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Electricians advice?

Electricians advice?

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Old 12-06-2010, 02:48 AM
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Default Electricians advice?

I have a wall socket that was two prong that my housemate used for a tv and dvd with a 3 prong adapter (screwed into the middle hole of the plate). I recently used that outlet with a hairdryer (was shrinkwrapping windows for winter). After a recent cold spell I have been told it no longer works. However neither of us can say if we used it after the other.

The last I used it was with the hairdryer and it seemed fuctional. The housemate thinks he might have used it two days after that but also unsure. Between that time and the next time he tried we did get a cold spell.

Outlet no longer working. With a voltameter it showing only 12volts. Which drops immediately if I plug something in to near zero. I tested the bare wires in the wall as well and still same so its not the socket itself seemingly. I have reset the fuses and still nothing.

If it was a bad wire, why am I reading any voltage from it at all (given 12 volts is a long way from 120+ normally). Is it a loose connection to the fuse box possibly? Anything else you can think of before we call an electrician. To be fair, we cant tear the wall apart so if its somewhere inside that area goodbye deposit.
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Old 12-06-2010, 06:22 AM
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I'm not an Electrician, but I suspect the small voltage you are seeing is from the neutral wire. It's the result of the small voltage drops driven by other loads on the circuit. With no loads the neutral ideally would be at ground, but we don't live in Ideal.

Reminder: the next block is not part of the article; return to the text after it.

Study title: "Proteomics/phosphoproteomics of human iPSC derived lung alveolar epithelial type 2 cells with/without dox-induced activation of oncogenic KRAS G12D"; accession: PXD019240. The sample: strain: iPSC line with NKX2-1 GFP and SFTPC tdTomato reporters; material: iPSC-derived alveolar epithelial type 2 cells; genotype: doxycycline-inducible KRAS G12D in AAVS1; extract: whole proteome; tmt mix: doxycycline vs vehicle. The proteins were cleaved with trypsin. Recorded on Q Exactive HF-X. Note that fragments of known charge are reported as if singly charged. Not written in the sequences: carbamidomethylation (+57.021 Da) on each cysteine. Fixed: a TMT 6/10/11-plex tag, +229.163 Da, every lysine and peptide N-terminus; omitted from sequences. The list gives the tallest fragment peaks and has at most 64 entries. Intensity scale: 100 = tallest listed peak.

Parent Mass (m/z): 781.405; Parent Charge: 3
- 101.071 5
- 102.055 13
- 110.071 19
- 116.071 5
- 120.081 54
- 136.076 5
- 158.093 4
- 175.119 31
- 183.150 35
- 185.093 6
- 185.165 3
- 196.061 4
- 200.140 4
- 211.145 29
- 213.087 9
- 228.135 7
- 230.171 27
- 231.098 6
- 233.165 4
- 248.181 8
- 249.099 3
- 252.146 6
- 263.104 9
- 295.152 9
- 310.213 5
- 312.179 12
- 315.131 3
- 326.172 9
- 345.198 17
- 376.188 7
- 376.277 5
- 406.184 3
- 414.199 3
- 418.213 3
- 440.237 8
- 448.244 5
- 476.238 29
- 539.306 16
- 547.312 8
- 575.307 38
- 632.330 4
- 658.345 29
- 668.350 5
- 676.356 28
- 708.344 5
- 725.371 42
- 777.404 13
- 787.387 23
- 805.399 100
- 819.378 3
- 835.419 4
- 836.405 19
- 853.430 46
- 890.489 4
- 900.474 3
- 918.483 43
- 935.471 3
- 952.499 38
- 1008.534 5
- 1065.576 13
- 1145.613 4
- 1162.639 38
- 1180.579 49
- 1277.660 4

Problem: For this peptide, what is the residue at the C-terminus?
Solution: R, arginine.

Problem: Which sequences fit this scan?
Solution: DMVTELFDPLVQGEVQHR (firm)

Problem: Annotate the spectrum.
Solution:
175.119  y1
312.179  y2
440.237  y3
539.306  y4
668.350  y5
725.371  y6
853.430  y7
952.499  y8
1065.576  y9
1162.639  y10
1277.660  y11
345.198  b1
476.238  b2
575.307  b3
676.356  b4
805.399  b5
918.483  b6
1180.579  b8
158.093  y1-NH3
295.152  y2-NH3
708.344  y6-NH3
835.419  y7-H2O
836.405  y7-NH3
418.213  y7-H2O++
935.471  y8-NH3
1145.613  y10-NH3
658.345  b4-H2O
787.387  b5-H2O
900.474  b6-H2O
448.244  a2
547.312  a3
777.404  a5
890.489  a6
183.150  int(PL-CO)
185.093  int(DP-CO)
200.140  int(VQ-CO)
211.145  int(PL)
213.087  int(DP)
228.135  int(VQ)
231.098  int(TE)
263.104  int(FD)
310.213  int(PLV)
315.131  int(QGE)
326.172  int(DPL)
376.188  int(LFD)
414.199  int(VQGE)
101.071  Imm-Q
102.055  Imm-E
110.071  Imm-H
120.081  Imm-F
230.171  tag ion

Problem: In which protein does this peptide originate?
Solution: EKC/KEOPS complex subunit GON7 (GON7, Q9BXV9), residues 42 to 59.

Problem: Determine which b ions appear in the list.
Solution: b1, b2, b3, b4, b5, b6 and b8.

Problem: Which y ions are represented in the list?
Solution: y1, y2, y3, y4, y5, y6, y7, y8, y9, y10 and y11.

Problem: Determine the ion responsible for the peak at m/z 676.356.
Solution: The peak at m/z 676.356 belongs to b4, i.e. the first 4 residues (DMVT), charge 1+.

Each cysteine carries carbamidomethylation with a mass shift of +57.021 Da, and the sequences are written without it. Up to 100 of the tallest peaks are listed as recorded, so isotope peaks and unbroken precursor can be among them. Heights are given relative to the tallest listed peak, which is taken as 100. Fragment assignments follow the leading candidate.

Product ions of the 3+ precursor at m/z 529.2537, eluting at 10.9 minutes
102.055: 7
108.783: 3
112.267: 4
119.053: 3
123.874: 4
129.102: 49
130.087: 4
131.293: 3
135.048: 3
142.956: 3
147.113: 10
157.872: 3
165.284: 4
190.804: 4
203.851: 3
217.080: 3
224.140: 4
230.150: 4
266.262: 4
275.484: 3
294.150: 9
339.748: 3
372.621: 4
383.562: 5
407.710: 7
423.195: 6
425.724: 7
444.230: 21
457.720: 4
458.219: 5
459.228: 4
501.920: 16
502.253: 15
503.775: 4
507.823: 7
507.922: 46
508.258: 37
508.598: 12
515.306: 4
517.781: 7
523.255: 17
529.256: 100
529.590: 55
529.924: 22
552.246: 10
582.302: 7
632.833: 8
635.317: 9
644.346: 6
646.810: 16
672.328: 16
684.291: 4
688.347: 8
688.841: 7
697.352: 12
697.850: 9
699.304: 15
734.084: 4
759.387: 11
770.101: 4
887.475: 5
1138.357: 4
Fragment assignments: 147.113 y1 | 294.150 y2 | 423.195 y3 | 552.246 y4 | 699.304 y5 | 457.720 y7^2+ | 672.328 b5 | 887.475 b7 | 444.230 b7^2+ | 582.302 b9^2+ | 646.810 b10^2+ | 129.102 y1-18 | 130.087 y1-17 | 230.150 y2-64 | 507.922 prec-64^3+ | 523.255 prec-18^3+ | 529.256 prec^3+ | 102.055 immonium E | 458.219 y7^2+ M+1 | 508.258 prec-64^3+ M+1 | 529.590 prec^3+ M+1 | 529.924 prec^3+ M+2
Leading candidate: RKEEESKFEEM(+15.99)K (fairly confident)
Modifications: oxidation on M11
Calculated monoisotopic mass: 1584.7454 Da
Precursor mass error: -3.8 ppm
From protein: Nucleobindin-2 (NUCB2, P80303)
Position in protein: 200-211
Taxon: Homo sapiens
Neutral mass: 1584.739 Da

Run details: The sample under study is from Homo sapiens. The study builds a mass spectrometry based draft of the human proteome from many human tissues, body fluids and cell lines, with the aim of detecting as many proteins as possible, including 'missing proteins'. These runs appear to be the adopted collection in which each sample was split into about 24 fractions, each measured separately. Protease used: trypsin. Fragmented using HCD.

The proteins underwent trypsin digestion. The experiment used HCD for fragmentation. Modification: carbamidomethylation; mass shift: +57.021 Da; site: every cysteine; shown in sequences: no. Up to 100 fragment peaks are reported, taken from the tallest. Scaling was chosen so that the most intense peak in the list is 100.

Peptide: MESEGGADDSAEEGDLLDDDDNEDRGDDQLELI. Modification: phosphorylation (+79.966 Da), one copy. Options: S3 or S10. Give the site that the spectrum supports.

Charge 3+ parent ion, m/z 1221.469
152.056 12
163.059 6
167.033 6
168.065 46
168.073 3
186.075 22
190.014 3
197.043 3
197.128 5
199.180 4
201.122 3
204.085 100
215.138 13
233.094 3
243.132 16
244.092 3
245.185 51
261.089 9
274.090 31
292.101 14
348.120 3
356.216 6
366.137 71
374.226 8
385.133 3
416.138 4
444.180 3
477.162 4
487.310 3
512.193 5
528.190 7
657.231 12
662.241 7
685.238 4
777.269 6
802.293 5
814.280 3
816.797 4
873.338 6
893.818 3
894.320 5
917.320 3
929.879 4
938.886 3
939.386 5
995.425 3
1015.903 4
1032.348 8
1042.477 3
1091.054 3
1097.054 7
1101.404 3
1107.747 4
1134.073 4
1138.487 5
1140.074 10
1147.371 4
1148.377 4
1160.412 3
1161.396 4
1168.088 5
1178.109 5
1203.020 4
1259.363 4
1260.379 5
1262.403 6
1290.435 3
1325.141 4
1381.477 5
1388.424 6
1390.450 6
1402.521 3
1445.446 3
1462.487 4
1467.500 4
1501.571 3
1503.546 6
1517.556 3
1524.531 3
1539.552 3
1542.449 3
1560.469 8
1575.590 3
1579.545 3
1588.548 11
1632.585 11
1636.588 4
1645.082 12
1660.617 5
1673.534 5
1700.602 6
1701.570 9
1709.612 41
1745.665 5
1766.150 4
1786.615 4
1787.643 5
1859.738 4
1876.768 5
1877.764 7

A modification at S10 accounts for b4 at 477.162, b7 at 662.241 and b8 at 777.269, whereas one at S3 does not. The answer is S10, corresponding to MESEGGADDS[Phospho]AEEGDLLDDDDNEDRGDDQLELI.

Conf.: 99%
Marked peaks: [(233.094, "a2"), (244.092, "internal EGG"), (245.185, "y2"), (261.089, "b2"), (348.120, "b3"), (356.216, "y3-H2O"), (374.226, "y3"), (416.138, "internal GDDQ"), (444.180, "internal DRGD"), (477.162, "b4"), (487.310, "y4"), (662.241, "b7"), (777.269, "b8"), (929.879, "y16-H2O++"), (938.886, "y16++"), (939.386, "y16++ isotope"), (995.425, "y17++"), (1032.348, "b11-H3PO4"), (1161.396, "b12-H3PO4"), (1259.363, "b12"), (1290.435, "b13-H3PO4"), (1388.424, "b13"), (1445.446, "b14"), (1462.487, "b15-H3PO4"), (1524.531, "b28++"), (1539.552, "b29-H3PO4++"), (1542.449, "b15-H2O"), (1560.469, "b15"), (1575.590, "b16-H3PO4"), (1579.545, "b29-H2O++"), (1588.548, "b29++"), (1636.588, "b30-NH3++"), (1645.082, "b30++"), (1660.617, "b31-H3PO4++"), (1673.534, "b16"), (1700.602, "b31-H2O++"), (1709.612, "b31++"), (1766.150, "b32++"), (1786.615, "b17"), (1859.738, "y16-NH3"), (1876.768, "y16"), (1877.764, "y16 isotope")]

Seems your hot wire is not functional. Which is troubling if you have power on that wire at the fuse-breaker box. Suggests a possible wire problem, which in the worst case can easily be a possible fire hazard if there is a breakdown in the wire buried in the wall.

Suggest getting the landlord involved, or at the very least disable power from the fuse-breaker box.

Checking voltage at the box is a good idea too. The breaker and or fuse socket could have an issue. Be careful of course, ideally cut main power and check voltages before poking around too much for connections.

It's also possible that the outlet is ganged on to another outlet on the same circuit. You could pull those and check for a loose connection.

Last edited by Dave H; 12-06-2010 at 06:45 AM.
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Old 12-06-2010, 07:55 AM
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1. Check the breaker/fuse. Always start with the stupid stuff first.

2. Check if there's another outlet in line with a ground fault interrupt. If the GFCI tripped it would take out all the outlets on that line.

3. If you know which breaker is for that outlet, turn it off and pull the outlet out of the wall. Possibly a broken hot wire.

FYI black is hot, white is neutral, green is ground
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Old 12-06-2010, 09:01 AM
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The other outlets inline is a great place to start. See if they work as well.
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Old 12-06-2010, 09:08 AM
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All other on fuse work except this one. (Furthest from). No green wire per not grounded circuit. Was relying on the metal of the box touching the frame of house for "ground" (this is how the screw on 3 prong adapter works). Again it was only a two prong plug in. Not three.

Thank you for the suggestions thus far.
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Old 12-06-2010, 09:16 AM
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We had a similar situation in an older house. It was a poor connection and it was causing heat issues. Too much longer and the house could have caught fire.

Wasn't a huge issue. The guy checked the other outlets inline and was able to narrow down the problem. Went in to the crawlspace, located it and fixed it. He also had to cut a 2'x2' square out of the wall, but that's really easy to fix.